Map The rebellion had also taken place in the midst of a fundamental shift in Virginia's labor force, several decades after leading planters had collectively decided to replace white indentured servants with more easily controlled enslaved Africans, but roughly twenty years before the supply of slaves would make that possible.
By the slave population had soared, British immigration had slowed, and many poor whites had either become better established or had departed the colony.
At the turn of the century white Virginians were increasingly united by white populism, or the binding together of rich and poor whites through their sense of what they considered their common racial virtue and their common opposition to the interests of Indians and enslaved Africans. Thus Bacon's Rebellion was, as one writer has put it, a critical element in "the origin of the Old South.
His antipathy of Governor Sir William Berkeley, who also participates in the trade, may date to this time. July - Skirmishes between frontier settlers and Doeg and Susquehannock Indians in the Potomac River valley stimulate widespread fear of organized Indian raids, fears heightened when Virginians learn of the outbreak in New England of what comes to be called King Philip's War.
March - The General Assembly meets in Jamestown to prepare for defending the colony. The assembly enacts laws to erect forts along the fall line to try to keep friendly Indians at peace with the colonists and to cut off the Indian trade temporarily to reduce contacts that might flare into conflicts.
Bacon is the leader of militiamen in the upper reaches of the James River valley and is preparing, against the governor's instructions, to attack friendly Indians. June 5, - The House of Burgesses gathers in Jamestown.Bacon's Rebellion was probably one of the most confusing yet intriguing chapters in Jamestown's history.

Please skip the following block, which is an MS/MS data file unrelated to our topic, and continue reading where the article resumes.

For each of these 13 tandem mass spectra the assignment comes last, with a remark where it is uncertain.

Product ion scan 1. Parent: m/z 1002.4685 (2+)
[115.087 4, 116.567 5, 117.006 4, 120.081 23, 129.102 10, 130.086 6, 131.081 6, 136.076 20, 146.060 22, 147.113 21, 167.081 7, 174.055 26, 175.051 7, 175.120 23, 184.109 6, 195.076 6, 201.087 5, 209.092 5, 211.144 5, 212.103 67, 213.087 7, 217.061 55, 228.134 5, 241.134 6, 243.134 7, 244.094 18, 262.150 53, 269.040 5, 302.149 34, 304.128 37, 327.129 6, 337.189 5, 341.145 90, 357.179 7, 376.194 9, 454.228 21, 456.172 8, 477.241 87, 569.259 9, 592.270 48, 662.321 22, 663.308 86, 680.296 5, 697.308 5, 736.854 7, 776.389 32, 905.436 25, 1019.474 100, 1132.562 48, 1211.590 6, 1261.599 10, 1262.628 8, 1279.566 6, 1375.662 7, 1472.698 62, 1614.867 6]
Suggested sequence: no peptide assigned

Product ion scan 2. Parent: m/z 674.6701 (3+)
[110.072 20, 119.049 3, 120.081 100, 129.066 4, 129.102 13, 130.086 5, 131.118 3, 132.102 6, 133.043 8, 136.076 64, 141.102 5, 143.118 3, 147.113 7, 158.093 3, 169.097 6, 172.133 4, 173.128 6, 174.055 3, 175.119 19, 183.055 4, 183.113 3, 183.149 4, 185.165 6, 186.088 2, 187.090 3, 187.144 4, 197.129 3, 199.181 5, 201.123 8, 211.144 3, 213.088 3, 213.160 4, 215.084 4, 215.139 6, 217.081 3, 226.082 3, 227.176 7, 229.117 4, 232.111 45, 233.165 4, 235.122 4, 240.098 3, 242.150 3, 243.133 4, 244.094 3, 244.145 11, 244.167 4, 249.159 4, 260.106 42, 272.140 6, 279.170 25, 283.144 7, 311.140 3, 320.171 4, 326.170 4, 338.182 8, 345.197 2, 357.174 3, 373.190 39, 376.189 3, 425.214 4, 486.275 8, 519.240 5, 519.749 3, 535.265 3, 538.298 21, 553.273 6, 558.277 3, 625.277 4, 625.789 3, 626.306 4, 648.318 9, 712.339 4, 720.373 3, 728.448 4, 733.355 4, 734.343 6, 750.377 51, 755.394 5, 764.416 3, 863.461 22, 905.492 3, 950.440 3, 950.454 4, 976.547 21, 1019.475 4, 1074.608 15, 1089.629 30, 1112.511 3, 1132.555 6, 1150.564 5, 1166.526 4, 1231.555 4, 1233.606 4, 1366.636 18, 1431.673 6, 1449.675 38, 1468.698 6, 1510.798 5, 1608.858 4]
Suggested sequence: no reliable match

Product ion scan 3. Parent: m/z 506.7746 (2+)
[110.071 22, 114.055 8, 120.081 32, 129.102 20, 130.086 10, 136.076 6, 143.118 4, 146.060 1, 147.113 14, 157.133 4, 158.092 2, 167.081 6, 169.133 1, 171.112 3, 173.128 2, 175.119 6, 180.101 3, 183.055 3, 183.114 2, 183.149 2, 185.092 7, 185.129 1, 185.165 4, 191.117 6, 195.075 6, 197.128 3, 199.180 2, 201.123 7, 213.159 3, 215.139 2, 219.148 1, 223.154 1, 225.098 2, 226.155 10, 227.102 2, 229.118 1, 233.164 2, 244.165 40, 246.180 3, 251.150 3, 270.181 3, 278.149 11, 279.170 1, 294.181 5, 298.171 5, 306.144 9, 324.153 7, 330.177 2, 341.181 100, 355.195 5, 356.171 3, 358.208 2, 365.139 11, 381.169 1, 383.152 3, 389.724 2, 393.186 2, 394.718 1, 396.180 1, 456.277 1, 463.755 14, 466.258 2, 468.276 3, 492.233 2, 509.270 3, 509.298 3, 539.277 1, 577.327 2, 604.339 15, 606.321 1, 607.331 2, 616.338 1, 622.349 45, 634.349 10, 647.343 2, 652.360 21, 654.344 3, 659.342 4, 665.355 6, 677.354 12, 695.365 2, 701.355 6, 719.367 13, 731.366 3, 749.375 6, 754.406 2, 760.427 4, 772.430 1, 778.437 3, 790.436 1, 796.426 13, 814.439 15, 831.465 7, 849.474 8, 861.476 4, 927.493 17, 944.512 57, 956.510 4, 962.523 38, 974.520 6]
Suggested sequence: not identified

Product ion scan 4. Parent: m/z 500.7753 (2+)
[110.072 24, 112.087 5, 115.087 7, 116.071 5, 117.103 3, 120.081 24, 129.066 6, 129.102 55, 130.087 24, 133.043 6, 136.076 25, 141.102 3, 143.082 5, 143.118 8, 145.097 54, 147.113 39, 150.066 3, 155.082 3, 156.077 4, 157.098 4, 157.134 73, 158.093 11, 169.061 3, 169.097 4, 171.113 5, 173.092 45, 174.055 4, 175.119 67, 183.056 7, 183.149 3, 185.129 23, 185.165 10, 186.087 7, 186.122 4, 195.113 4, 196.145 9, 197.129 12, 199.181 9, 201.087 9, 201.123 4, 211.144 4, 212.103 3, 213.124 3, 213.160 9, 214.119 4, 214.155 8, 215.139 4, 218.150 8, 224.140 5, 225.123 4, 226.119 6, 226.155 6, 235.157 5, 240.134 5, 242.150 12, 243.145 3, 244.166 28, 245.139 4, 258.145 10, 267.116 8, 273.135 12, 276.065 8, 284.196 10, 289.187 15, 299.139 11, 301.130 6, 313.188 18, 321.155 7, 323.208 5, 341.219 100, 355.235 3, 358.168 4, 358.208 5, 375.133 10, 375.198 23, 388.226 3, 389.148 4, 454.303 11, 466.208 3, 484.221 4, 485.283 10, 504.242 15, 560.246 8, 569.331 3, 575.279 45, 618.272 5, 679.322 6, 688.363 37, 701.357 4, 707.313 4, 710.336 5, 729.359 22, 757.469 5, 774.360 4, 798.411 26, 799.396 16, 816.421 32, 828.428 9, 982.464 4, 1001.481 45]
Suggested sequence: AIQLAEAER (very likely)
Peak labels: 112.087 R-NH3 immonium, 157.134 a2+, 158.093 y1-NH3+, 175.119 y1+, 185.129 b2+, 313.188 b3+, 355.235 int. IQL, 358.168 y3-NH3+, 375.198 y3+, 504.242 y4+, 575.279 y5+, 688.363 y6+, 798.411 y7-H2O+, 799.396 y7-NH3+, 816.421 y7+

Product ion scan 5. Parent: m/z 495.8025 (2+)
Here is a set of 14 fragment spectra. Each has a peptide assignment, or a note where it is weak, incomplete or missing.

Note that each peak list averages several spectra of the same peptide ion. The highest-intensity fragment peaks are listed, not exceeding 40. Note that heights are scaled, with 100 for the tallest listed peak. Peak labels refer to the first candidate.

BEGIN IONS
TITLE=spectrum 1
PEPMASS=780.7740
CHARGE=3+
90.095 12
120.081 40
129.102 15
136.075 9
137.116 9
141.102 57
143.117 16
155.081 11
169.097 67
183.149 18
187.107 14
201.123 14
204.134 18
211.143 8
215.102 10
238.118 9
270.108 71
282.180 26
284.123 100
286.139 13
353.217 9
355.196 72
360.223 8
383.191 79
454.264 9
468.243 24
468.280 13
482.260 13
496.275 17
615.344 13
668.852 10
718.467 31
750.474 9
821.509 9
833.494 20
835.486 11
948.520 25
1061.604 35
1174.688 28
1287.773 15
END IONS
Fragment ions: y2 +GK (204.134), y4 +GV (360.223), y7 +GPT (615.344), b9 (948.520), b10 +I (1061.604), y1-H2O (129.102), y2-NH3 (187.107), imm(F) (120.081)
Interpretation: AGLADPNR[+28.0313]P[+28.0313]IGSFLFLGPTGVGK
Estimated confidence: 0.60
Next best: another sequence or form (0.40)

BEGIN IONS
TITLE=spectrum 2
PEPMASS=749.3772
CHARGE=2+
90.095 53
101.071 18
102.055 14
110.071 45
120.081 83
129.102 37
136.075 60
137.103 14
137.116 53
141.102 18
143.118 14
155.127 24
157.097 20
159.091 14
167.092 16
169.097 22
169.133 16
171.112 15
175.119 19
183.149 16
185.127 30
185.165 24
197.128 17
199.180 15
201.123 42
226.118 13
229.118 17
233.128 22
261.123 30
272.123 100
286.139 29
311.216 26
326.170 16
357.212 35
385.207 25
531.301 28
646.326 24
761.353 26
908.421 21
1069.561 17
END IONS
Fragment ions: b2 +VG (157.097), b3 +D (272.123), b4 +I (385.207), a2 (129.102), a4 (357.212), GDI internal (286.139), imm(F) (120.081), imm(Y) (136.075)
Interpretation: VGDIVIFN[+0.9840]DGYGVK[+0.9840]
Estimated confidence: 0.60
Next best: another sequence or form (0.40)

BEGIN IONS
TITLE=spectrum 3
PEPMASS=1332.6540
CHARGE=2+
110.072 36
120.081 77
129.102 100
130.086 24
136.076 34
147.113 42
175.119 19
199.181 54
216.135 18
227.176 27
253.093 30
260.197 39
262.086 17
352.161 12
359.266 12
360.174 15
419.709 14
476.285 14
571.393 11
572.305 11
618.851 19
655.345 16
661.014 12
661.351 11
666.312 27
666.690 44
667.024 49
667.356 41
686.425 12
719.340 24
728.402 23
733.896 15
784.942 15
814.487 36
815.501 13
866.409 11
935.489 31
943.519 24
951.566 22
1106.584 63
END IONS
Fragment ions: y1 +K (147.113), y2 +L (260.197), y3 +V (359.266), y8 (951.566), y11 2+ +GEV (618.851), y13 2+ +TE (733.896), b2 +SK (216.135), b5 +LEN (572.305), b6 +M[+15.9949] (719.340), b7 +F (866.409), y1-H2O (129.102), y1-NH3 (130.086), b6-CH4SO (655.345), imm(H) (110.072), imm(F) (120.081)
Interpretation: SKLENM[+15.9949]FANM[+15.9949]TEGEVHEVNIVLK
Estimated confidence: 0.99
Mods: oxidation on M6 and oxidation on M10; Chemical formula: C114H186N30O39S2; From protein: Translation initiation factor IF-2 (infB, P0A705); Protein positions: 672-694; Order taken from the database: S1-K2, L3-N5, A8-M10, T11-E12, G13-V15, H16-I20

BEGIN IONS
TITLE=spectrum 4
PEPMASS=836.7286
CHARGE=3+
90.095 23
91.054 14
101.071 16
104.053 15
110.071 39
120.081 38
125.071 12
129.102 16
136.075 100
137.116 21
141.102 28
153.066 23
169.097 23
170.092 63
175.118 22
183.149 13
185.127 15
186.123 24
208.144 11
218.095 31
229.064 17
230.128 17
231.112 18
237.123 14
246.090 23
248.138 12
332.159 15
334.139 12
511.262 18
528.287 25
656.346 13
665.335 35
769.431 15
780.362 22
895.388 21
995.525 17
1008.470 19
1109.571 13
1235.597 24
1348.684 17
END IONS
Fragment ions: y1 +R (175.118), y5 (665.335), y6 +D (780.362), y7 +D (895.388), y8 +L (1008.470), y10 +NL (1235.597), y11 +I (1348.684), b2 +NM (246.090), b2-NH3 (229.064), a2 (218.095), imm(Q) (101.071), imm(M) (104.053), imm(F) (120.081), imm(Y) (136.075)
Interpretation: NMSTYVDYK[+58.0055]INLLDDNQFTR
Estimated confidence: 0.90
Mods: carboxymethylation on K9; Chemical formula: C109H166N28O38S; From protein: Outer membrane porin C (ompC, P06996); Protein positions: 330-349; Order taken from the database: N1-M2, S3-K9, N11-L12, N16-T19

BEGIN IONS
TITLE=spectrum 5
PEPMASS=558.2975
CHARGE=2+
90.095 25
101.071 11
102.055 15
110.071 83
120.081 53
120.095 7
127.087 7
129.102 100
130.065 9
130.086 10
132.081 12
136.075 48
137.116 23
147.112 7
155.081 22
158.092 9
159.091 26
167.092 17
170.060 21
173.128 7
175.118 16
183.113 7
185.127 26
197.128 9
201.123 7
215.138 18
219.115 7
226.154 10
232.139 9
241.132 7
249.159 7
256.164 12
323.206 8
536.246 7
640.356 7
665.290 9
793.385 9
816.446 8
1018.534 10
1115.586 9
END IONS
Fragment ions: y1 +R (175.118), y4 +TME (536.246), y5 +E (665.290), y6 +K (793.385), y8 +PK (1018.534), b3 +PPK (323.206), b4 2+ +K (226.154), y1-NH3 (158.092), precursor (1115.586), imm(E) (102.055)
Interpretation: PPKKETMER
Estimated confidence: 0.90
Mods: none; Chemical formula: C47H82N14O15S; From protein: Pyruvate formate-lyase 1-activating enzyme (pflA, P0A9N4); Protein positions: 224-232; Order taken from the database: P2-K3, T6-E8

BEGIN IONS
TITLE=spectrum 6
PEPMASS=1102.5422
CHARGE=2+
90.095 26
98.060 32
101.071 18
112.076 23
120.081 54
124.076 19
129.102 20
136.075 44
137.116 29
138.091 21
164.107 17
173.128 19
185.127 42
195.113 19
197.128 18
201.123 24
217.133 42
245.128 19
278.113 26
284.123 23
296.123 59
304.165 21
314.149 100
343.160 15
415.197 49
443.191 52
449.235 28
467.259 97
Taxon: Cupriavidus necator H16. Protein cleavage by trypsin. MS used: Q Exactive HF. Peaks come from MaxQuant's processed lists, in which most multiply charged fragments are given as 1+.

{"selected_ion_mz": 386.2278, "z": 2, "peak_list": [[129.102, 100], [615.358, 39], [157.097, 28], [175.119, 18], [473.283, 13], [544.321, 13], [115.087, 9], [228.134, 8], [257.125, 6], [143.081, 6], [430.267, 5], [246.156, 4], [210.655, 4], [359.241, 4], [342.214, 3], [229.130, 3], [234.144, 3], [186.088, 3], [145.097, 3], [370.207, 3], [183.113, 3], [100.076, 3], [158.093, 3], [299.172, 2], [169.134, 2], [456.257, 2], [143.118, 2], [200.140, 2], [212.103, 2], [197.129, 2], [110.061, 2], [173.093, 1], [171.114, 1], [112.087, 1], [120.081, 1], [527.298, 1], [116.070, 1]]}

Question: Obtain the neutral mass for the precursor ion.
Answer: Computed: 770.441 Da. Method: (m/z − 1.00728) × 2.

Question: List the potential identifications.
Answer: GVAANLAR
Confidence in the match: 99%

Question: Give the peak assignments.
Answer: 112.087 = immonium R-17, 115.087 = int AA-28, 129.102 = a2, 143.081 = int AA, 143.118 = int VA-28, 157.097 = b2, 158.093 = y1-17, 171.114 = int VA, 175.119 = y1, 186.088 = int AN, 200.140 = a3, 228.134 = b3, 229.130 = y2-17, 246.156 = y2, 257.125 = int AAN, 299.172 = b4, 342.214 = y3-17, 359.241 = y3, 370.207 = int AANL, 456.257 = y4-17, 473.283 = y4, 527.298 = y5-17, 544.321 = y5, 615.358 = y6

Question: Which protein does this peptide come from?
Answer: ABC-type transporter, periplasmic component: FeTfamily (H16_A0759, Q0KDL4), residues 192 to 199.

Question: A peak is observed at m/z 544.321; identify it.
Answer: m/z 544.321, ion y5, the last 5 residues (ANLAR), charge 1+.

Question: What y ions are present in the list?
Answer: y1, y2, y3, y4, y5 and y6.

For many years, historians considered the Virginia Rebellion of to be the first stirring of revolutionary sentiment in America, which culminated in the American Revolution almost exactly one. Bacon’s Rebellion and was a war between two actual cousins. One was the heavy-handed English governor, Sir William Berkeley, a veteran of the English civil wars.
The other was Nathaniel Bacon, an immature, lazy schemer. The Beginning, Progress, and Conclusion of Bacon's Rebellion in Virginia, In the Years and Summer - Sir John Berry and Francis Moryson submit to the king their report on Bacon's Rebellion.
In "A True Narrative of the Rise, Progresse and Cessation of the Late Rebellion in Virginia" they find blame both in Nathaniel Bacon and Governor Sir . A True Narrative of the Rise, Progresse, a rebellion took place in Virginia led by Nathaniel Bacon and joined by white frontiersmen, slaves, and servants.
The British Crown set up a Commission of Inquiry to report on Bacon's rebellion, which they did as follows 1. Bacon's Rebellion was an armed rebellion in by Virginia settlers led by Nathaniel Bacon against the rule of Governor William pfmlures.com colony's dismissive policy as it related to the political challenges of its western frontier, along with other challenges including leaving Bacon out of his inner circle, refusing to allow Bacon to be a part of Methods: Demonstrations, vigilantes.